I had a hard time with this book. I felt Ms. Edelman was an over-anxious mother making a mountain out of a mole-hill. Yes, when it's your child that is going through something, everything seems like a big deal; but it was hard to read about it in this book. I kept thinking, if she is so worried about her daughter, why doesn't she just get rid of the nanny, the daycare/pre-school, and spend more time with her being her mother! Young children today are too scheduled and farmed out - as mothers, our primary responsibility is to be at home, available to our children particularly when they are young.Okay off my soap box, I am happy to learn that Ms. Edelman did find hope through her experience. Everything IS possible with faith in God and prayer; at least she started to see a glimpse of that. It was interesting reading of their family's travels in Belize. Ms. Edelman did a good job of describing her experiences there and I also enjoyed learning more about Shamans and what they do. So the book wasn't a total flop but just not my style.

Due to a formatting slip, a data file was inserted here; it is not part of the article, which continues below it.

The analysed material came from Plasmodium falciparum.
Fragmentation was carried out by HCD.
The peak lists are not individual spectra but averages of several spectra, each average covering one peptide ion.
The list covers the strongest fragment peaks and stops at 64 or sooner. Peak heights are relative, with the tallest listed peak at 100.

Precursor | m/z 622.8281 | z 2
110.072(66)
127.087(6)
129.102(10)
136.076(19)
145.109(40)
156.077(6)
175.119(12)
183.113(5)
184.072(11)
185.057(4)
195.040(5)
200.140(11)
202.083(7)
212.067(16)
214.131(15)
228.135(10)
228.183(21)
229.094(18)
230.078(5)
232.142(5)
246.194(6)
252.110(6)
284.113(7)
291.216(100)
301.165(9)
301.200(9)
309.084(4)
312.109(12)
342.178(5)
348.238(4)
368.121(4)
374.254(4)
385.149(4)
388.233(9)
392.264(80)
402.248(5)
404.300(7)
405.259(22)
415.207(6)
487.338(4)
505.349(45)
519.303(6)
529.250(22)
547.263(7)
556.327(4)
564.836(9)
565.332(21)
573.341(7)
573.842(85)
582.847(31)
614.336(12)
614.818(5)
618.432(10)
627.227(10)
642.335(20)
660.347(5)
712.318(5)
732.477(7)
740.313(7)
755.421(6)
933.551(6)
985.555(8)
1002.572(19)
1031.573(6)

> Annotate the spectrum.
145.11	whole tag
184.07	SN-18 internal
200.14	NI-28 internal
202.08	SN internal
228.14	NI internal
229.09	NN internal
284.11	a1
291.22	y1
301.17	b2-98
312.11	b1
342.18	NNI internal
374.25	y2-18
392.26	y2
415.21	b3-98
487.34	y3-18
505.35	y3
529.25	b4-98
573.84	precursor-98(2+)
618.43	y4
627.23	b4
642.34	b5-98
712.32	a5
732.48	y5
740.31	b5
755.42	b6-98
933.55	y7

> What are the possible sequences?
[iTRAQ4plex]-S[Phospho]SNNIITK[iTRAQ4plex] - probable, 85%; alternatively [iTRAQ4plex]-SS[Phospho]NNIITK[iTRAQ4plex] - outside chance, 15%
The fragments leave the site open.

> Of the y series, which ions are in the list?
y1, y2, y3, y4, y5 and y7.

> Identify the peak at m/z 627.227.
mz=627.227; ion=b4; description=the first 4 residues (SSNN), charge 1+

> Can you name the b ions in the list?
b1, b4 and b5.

• Margie
    2019-05-15 06:25

    I won an advance review copy of this book via GoodReads giveaways. The book will become available in September 2009.If I could give three and a half stars, I would. The strength of Edelman's writing is evident in the fact that I was engrossed even though Edelman herself (as a character in her own story) drove me bananas. My parenting style is so different from hers, and there were so many points in the story where I felt like yelling, "You idiot! Why would you do that?!?", that a lesser writer would have lost me as a reader.There were some spots in the book where it seemed as though she was more comfortable writing travel articles than memoirs; some bits just didn't fit well together. The writing itself is good in both areas. They just don't meld as well as they might.It's not the type of book I would normally pick up at a bookstore, but I'm glad to have read it. It didn't feel like a waste of time.

  • Gena
    2019-05-18 05:20